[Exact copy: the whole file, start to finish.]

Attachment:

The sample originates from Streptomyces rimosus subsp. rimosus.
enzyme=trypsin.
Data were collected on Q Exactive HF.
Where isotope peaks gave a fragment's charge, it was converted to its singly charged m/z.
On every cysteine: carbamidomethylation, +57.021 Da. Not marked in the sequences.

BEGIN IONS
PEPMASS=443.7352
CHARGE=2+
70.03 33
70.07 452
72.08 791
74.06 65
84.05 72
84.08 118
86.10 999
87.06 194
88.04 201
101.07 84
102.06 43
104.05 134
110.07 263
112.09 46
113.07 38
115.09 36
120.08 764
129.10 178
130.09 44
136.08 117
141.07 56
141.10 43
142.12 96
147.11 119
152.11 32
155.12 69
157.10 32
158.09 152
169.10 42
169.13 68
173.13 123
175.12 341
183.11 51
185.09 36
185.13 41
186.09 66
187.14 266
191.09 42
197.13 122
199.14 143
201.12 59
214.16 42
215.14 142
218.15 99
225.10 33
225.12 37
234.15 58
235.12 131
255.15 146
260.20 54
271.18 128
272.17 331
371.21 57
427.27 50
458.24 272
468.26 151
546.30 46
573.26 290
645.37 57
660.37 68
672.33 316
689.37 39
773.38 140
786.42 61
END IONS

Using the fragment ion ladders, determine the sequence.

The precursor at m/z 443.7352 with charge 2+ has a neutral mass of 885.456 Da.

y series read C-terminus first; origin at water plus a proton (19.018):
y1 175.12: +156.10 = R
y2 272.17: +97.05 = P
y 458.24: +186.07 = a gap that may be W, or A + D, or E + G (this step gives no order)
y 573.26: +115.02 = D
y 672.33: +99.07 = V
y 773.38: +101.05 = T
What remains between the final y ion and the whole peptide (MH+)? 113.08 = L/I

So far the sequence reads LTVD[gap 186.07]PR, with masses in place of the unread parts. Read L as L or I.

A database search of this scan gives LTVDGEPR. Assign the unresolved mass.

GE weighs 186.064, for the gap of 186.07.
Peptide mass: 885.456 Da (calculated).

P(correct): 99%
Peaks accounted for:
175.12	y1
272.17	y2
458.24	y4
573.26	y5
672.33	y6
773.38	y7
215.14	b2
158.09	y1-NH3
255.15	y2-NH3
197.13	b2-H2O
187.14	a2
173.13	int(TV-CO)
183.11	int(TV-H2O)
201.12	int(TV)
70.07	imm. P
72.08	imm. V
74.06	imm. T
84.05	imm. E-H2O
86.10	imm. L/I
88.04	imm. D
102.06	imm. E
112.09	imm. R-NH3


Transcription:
The sample originates from Streptomyces rimosus subsp. rimosus.
enzyme=trypsin.
Data were collected on Q Exactive HF.
Where isotope peaks gave a fragment's charge, it was converted to its singly charged m/z.
On every cysteine: carbamidomethylation, +57.021 Da. Not marked in the sequences.

BEGIN IONS
PEPMASS=443.7352
CHARGE=2+
70.03 33
70.07 452
72.08 791
74.06 65
84.05 72
84.08 118
86.10 999
87.06 194
88.04 201
101.07 84
102.06 43
104.05 134
110.07 263
112.09 46
113.07 38
115.09 36
120.08 764
129.10 178
130.09 44
136.08 117
141.07 56
141.10 43
142.12 96
147.11 119
152.11 32
155.12 69
157.10 32
158.09 152
169.10 42
169.13 68
173.13 123
175.12 341
183.11 51
185.09 36
185.13 41
186.09 66
187.14 266
191.09 42
197.13 122
199.14 143
201.12 59
214.16 42
215.14 142
218.15 99
225.10 33
225.12 37
234.15 58
235.12 131
255.15 146
260.20 54
271.18 128
272.17 331
371.21 57
427.27 50
458.24 272
468.26 151
546.30 46
573.26 290
645.37 57
660.37 68
672.33 316
689.37 39
773.38 140
786.42 61
END IONS

Using the fragment ion ladders, determine the sequence.

The precursor at m/z 443.7352 with charge 2+ has a neutral mass of 885.456 Da.

y series read C-terminus first; origin at water plus a proton (19.018):
y1 175.12: +156.10 = R
y2 272.17: +97.05 = P
y 458.24: +186.07 = a gap that may be W, or A + D, or E + G (this step gives no order)
y 573.26: +115.02 = D
y 672.33: +99.07 = V
y 773.38: +101.05 = T
What remains between the final y ion and the whole peptide (MH+)? 113.08 = L/I

So far the sequence reads LTVD[gap 186.07]PR, with masses in place of the unread parts. Read L as L or I.

A database search of this scan gives LTVDGEPR. Assign the unresolved mass.

GE weighs 186.064, for the gap of 186.07.
Peptide mass: 885.456 Da (calculated).

P(correct): 99%
Peaks accounted for:
175.12	y1
272.17	y2
458.24	y4
573.26	y5
672.33	y6
773.38	y7
215.14	b2
158.09	y1-NH3
255.15	y2-NH3
197.13	b2-H2O
187.14	a2
173.13	int(TV-CO)
183.11	int(TV-H2O)
201.12	int(TV)
70.07	imm. P
72.08	imm. V
74.06	imm. T
84.05	imm. E-H2O
86.10	imm. L/I
88.04	imm. D
102.06	imm. E
112.09	imm. R-NH3